Frances FitzGerald Reconsidered

tags: Vietnam War, Ken Burns, Lynn Novick, Frances FitzGerald, Fire in the Lake

Gary Kulik is the author of “War Stories”: False Atrocity Tales, Swift Boaters, and Winter Soldiers. He is currently working on a book on men who served as conscientious-objector medics in the Vietnam war.

Related Link HNN’s Full Coverage of “The Vietnam War” Documentary by Ken Burns and Lynn Novick 

Frances FitzGerald’s 1972 Fire in the Lake was a publishing sensation, winning three major prizes, the Pulitzer, the National Book Award, and the Bancroft, a prize given by Columbia University. No one before or since has won all three prizes in a single year. Without benefit of deep study of Vietnamese history and without facility in the language, FitzGerald offered an infantilizing and essentialist view of the Vietnamese people and a tendentious and rose-colored depiction of the Viet Cong and the National Liberation Front (NLF) whose victory she asserted “was the victory of the Vietnamese people.”

Scholars of Vietnamese history, even those who supported her critique of American intervention such as David G. Marr, recoiled. Her “depiction of Vietnamese national character is little short of disastrous,” Marr wrote in a 1973 review. The late P. J. Honey, also writing in 1973, excoriated her for her “slapdash” scholarship, failing to get “personal names, place names, Vietnamese words, dates” right. But he saved his full contempt for the “professional book reviewers in two continents, wholly unqualified to assess such a specialized work” who offered their assurance that her work deserved such prizes.

Her reputation among such scholars has not improved. Tuong Vu, in a 2007 article in the Journal of Vietnamese Studies, saw her book as a prime example of Edward Said’s Orientalism, positing absolute differences between the “rational” West and the “aberrant” Orient. “Orientalism, especially its essentializing technique,” Vu wrote, “was in fact the most powerful tool in her book and perhaps accounted for its great success as a work of pseudoscholarship.”

FitzGerald’s recent review of the Burns/Novick series on the Vietnam War in the New York Review of Books (Nov. 23) makes clear that her romantic attachment to “the Southern revolutionaries” remains. She suggests that not much is known about “the relationship between the North Vietnamese and the NLF.” Actually a great deal is known, in the writings of Pierre Asselin and Lien-Hang Nguyen, among others, and it does not support her essentialist romanticism. She claims that had the United States agreed to a coalition government in 1972, the successors to the NLF – the Provisional Revolutionary Government (PRG) – would have likely dominated it. It is a comment of remarkable historical ignorance. She may well be the only person writing about Vietnamese history who believes this.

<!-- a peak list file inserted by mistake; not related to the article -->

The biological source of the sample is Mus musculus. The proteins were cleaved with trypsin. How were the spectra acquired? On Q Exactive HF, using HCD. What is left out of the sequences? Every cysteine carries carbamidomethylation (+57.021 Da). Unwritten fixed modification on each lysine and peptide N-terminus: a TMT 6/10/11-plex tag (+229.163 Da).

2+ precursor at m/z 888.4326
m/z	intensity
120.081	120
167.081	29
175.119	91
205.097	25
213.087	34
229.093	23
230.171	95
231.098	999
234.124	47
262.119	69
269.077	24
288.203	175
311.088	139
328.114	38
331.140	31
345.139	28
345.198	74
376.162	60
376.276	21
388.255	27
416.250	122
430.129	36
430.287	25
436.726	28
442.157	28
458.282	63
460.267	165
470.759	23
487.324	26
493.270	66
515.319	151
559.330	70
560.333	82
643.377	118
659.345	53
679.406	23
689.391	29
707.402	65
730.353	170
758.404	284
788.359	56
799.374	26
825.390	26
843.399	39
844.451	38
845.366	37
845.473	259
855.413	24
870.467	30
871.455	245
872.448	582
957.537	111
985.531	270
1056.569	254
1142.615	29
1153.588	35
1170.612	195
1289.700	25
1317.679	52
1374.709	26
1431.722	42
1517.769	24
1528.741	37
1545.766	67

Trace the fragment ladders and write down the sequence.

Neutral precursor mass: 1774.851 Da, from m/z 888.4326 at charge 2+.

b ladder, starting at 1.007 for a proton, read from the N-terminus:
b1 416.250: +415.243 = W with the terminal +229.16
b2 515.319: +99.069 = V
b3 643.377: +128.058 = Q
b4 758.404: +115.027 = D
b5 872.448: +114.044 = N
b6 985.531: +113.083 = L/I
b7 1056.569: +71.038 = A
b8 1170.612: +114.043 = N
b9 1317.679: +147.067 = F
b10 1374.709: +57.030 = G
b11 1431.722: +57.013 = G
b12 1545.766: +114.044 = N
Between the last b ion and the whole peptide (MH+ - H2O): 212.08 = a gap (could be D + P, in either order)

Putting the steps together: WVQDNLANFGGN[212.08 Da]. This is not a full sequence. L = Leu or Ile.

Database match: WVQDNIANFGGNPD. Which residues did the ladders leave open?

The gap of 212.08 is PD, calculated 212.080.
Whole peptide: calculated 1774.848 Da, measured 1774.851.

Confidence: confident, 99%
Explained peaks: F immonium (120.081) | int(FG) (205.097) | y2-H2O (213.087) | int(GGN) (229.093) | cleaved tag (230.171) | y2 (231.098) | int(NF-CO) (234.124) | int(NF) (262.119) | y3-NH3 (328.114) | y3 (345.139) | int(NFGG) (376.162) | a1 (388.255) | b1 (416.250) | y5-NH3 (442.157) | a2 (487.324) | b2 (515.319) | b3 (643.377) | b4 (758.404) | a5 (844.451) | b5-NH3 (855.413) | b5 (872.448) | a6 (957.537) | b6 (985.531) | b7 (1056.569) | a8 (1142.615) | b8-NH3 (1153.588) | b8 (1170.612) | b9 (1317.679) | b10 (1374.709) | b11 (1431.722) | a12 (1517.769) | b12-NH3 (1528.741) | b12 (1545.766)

After Tet ’68, the Viet Cong had been destroyed as an effective fighting force. The Phoenix Program had decimated the NLF infrastructure. The PRG would play no significant role in the victory of the North Vietnamese army in 1975, or in the governance of a reunited Vietnam. When the victorious army marched in Saigon on 15 May 1975, they would march only under one flag, that of the North Vietnamese. “The communists had neutralized two armies in the spring of 1975,” Christopher Goscha writes in his Vietnam: A New History, “they did away with two governments as well” – Diem’s Republic of Vietnam and the PRG.

FitzGerald’s “Southern revolutionaries” had never been an autonomous force, and had never represented the deepest desires of the Vietnamese people. The many thousands who departed Vietnam on the least sea worthy of boats are a significant part of the evidence.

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